Kellogg and Kashi No Longer Claim ‘All Natural’


Kashi and Bear Naked products have been promoted as health-conscious breakfast and snack options. But, as a result of a lawsuit, Kellogg, the Kashi and Bear Naked parent company, has agreed to no longer claim or label their products as “All Natural.”

Under a class-action settlement agreement, Kellogg will no longer claim on package labels or in advertising that the Kashi products are “All Natural” and “Nothing Artificial.” In addition, the terms “100% Natural” and “100% Pure and Natural” will no longer appear on certain Bear Naked packaging.

The settlement also includes the establishment of a $5 million fund from Kellogg that will allow consumers to be reimbursed $.50 for packages of Kashi purchased during a specific period. The corporation also settled a related suit against its Bear Naked brand with establishment of a $325,000 settlement fund.

Several lawsuits against Kellogg were merged into a single case, filed in California in 2011. The suits accused the company of false advertising and trying to deceive consumers by labeling products as “All Natural” when they actually contained synthetically produced ingredients and vitamin additives, such as calcium pantothenate, pyridoxine hydrochloride or hexane-processed soy oil.

The settlement still needs to be approved by the federal judge in San Diego who is overseeing the case. The documents, submitted in court last week, contained no admission by Kellogg of engaging in false or misleading labeling.

Kellogg, the world’s number one breakfast cereal maker, is not the only company being challenged today for advertising claims. Chobani, General Mills, and PepsiCo. for its Frito-Lay, Quaker Granola and Naked Juice brands have all come under fire for their advertising and labeling practices:

  • Chobani was sued because it claimed to use “evaporated cane juice,” but the lawsuit maintains that was down to hide the sugar content in the product.
  • Much like Kashi, the Nature Valley products from General Mills are being challenged about the prominent use of “100% Natural” on their packaging.
  • PepsiCo. changed its “Simply Natural” line of Frito-Lay chips to “Simply,” thereby removing the “Natural” claim even though the ingredients didn’t change.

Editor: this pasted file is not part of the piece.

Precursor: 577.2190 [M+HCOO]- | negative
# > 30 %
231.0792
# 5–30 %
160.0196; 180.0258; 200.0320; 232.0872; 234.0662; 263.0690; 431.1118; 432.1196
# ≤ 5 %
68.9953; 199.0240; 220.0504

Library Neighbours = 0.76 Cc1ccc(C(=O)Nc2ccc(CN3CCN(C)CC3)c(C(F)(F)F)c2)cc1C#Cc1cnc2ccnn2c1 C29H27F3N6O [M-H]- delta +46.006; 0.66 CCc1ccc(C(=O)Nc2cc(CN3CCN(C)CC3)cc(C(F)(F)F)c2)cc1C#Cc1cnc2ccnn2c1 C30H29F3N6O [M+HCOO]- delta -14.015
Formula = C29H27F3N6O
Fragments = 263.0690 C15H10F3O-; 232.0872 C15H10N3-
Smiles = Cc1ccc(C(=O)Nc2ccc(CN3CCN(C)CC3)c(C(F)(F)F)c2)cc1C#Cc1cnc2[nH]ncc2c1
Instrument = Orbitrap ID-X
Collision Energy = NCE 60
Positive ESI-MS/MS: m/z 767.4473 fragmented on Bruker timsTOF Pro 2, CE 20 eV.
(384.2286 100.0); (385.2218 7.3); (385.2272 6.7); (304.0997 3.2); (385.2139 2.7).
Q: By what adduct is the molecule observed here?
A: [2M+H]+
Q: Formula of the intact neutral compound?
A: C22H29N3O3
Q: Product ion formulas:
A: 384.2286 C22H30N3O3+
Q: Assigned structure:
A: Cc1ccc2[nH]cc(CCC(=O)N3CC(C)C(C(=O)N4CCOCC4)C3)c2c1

• Similarly, PepsiCo. renamed its “Natural Quaker Granola” was changed to “Simply Quaker Granola.”
  • Lastly, PepsiCo. removed the words “all natural” from its bottles of Naked Juice to settle a lawsuit that claimed the juices have artificial ingredients.

Companies have put products on store shelves with the “natural” claims that are loaded with artificial ingredients. While consumer advocates have claimed in lawsuits that the food manufacturers are being deliberatively misleading, part of the issue is the definition of “natural.”

The issue stems from the fact that the U.S. Food and Drug Administration (FDA) has not developed a definition for the term “natural” to which products must adhere. On its website, the FDA says it’s difficult to define a food product as natural if it has been processed and is “no longer a product of the earth.” In simpler terms, they maintain that anything that has been cooked or mixed with anything else is no longer “natural.” Historically, the federal agency has not objected to the “natural” label on foods with no artificial flavors, coloring, or synthetic substances added.

Research shows that 77 percent of consumers trust labels that say products are “natural.” So, as exemplified by the Kellogg and Kashi lawsuits, consumer advocates want the FDA to ignore the “All Natural” claims product labels issue no longer. If not, they will continue pressing suits.

By Dyanne Weiss

USA Today
U.S. Food and Drug Administration
NY Daily News
Wall Street Journal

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